Air-powered "squib"

Hey guys!

Here's a short test video from my homemade squib/mortar/dirt explosion setup.

Materials used: PVC (sch. 40 pipe, reducers, elbows, etc.), sprinkler valve, wire, 9V battery.

All of the parts for this can be purchased from Lowe's or most any building supply store.

The whole setup is actually pretty simple, with the sprinkler valve at the heart of it.

I took some behind-the-scenes video today and will plan to upload that here soon.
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The compression part is a section of large PVC pipe with an end cap and a valve stem sticking out. I compress it with air using a bicycle pump.

I'll see if I can find a picture to upload.
Here's an action shot. As you can gather, the pipe had to be buried/covered to hide it from the camera.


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wheat: They held long enough for me to charge three of them. That's also taking into account that I'm using one pump, and had to detach and reattach each time.

I tried to get tight seals on everything to prevent as much leaking as possible, but I imagine they'll lose a bit of pressure over time.
"When you use it in films... or weddin's" Freaking Hilarious :)

With a series of these, you could connect them to a nail board so you could time them out for a longer scene... battery on a board with nails in it... the negative lead from the battery contacts all the nails, then each nail is connected to the ground wire of your electronic valve.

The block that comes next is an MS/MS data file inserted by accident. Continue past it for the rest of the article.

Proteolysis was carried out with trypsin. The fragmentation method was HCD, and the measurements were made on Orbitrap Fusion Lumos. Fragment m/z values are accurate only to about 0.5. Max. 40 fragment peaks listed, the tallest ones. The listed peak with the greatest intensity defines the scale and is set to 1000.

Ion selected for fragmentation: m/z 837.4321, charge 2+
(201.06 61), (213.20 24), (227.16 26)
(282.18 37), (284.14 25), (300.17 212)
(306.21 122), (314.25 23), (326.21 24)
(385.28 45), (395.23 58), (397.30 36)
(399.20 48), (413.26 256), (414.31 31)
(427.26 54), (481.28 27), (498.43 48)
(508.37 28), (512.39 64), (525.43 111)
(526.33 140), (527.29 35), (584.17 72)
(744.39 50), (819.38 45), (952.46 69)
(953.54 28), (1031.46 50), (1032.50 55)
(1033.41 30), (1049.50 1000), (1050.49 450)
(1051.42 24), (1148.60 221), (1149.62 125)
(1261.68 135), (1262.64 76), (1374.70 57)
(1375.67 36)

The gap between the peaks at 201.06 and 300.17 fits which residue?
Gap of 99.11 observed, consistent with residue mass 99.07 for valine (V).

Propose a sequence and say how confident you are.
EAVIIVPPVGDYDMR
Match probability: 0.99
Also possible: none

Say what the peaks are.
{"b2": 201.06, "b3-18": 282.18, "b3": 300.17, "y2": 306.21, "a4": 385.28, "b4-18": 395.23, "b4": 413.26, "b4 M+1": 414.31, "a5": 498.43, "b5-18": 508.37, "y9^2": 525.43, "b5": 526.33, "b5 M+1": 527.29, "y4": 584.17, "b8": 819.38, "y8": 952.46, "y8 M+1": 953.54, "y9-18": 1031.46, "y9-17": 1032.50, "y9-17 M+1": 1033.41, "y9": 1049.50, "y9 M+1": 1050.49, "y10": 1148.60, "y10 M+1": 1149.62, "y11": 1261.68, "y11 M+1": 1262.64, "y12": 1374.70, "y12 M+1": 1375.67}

Positive lead of the battery goes to a wire which is touched to the nail that corresponds to the launcher you want to fire. It's a cheap control board that lets you play the whole thing like a piano... or a harpsichord (which would probably be a more fitting analogy as there's no dynamic variation).
"Pressure ah chamber holder pipe" How about PACHP

For weddins, fill it with glitter! lol

that makes a fantastic sound! I want to make a musical instrument from different length pipes!
Ha ha! Thanks, guys!

knightly: What we wound up doing is connecting the negatives to one wire - taped to the battery - then bundling the three positives together (but not touching), and they were touched to the positive end of the battery in sequence.

Very crude, for sure... but when we actually use this in a film, I'm going to use something very similar to what you describe. Thank you!

wheat: I hadn't even thought of it for musical instruments. :)

I did learn that light "taps" or very quick connections result in release of partial pressure release, meaning you can get successive "blasts". SO... I'm pretty sure you could, say, rig up a timer circuit (do people still use 555 timers these days? Heh.) so that it releases a small, pre-set amount each time.

And I suppose there's also the option of CO2 cartridges (?) or, at minimum, a larger pressure chamber to hold more music. ;)